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Earth Hour

Every year, there is an hour dedicated to our earth. Last Saturday it was that time again: many lights around the world were switched off. From 8.30 pm to 9.30 pm local time people switched their lights off and in particular famous buildings like the Sydney Opera House or the Empire State Building turned off their illumination. This event is called ‘Earth Hour’ and it all started back in 2007 as a small grassroots movement in Sydney, Australia. Nowadays it is one of the biggest environmental movements and every year, hundreds of millions of people, famous landmarks, local businesses, and community groups across the world take part in Earth Hour events and activities.

This event draws our attention to the world and lets us do something good for the environment. While lighting up the night may look meaningful to us at the first sight, actually it is not. Our environment suffers greatly from constant lighting. The day and night rhythm of many animals gets disturbed and nature’s balance is upset. Consequently, it will affect us and the earth negatively.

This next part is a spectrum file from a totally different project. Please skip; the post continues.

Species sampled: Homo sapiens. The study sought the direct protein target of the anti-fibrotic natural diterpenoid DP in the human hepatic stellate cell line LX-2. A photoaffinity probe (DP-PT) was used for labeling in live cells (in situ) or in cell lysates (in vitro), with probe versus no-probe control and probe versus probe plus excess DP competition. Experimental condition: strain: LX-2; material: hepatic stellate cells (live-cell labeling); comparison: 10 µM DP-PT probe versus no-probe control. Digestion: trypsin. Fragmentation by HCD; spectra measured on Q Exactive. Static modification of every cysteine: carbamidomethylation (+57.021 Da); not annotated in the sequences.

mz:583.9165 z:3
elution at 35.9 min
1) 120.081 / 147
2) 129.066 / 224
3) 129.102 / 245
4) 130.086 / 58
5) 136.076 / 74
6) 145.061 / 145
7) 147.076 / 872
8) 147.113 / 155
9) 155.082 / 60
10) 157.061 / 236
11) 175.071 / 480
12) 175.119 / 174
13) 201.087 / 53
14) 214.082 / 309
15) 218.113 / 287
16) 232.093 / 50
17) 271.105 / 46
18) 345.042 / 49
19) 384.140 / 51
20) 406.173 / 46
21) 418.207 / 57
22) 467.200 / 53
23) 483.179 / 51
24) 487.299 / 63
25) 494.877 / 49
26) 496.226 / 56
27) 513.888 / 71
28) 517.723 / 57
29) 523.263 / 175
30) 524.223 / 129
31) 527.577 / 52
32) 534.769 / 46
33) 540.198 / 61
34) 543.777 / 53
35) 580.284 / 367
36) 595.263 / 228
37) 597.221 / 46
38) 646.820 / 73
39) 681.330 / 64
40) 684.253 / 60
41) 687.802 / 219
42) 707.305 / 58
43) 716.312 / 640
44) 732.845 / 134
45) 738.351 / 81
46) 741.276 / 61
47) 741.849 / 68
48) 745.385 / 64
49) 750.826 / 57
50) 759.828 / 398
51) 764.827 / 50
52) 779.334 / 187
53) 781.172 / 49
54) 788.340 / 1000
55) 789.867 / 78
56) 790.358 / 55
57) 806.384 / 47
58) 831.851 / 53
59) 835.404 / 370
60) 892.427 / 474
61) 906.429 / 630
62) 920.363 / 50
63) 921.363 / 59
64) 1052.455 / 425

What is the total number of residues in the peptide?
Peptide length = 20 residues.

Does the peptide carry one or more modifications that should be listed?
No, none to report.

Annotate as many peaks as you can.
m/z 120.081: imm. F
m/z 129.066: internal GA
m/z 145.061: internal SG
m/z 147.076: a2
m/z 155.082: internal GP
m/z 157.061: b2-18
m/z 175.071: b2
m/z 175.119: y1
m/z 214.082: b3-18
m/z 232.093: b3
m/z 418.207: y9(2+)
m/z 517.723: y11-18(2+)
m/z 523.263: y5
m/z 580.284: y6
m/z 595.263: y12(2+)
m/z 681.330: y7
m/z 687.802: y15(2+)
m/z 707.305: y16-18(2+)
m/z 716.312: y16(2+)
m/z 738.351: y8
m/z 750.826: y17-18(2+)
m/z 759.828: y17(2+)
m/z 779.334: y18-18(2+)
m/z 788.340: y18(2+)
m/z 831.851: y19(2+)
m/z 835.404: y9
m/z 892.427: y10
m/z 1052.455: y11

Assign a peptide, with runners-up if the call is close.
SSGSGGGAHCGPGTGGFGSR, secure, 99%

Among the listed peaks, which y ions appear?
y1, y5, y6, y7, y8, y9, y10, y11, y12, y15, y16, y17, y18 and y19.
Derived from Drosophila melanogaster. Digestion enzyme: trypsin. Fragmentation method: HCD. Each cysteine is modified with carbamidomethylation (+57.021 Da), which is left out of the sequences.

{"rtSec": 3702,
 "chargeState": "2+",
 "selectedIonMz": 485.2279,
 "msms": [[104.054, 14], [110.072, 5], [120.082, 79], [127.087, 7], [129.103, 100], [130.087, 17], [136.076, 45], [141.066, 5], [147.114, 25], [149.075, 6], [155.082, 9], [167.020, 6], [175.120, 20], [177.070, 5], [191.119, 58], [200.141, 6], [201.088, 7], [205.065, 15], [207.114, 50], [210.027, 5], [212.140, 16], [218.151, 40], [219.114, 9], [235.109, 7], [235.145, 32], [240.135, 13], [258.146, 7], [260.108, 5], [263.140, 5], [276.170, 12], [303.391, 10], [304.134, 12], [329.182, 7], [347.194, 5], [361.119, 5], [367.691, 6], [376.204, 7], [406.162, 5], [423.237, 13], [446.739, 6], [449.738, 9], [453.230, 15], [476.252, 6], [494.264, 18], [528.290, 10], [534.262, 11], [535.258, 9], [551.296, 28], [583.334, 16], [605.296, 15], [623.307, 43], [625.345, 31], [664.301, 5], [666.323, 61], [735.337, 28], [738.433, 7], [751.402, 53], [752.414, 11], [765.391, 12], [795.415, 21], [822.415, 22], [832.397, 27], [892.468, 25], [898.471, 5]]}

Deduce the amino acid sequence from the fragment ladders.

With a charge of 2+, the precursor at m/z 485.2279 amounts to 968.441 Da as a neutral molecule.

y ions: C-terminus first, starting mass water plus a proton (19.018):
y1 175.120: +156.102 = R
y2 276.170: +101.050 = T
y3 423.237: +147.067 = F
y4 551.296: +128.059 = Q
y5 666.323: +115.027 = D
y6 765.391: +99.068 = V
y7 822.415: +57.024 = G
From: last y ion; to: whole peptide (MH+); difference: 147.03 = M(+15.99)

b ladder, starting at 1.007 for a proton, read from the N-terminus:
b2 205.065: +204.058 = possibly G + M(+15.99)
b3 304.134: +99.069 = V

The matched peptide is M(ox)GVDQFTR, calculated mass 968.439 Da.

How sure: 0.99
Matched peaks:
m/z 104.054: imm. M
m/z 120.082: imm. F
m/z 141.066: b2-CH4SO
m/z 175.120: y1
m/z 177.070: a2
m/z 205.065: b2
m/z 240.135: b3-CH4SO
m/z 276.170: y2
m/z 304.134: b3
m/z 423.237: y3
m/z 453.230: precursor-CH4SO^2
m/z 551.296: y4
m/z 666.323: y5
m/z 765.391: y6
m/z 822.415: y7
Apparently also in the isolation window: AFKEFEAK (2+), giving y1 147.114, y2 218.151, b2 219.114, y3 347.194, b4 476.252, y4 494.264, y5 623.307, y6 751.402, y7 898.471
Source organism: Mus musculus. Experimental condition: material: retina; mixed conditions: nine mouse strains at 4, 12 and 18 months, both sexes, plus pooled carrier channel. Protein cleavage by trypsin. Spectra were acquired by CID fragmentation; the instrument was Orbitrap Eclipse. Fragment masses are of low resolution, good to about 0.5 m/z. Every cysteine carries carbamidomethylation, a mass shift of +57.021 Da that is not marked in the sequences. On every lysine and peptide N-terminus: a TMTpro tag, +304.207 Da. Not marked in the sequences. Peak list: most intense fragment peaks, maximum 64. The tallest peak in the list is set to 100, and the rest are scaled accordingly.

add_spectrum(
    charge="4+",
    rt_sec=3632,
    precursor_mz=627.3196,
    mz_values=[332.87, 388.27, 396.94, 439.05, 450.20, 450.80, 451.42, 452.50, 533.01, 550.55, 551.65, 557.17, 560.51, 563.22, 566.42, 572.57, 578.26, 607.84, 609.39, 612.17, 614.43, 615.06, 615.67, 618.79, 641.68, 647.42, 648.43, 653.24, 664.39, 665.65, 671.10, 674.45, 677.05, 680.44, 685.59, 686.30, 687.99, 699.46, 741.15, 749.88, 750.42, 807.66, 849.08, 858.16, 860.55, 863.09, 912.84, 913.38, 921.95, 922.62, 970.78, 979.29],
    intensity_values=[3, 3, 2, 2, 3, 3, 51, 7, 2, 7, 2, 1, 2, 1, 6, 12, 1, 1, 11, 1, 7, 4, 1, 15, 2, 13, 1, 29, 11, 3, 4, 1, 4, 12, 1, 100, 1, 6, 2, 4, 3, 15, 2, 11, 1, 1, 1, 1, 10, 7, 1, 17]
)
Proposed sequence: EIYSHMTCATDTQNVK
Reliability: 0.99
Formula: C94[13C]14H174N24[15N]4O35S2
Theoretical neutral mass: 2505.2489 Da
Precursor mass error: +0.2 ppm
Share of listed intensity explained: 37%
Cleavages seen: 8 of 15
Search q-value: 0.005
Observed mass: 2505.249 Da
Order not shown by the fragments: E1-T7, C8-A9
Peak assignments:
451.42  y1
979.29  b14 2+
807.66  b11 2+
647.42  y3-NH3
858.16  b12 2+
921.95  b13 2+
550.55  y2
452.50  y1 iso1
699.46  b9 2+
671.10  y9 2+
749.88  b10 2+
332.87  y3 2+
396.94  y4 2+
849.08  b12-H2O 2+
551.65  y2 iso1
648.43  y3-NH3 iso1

Turning the light off also contributes to saving energy and resources and helps our planet to recover.

‘What if an hour wasn't just an hour … but the spark we need for change? An Hour reminding us to make all other hours count.’ — Earth Hour

The quote above points to the fact that while it is just one hour like all others, it still has an important message for us. All things start small, but as they develop, they can still make a significant difference. This hour should remind us of the marvelous nature surrounding us and that we need to act to preserve it. In that sense, the Earth Hour is also a first step towards a climate-neutral life on earth. And let us be honest with ourselves: It is not particularly difficult to switch off the lights for an hour once a year, is it?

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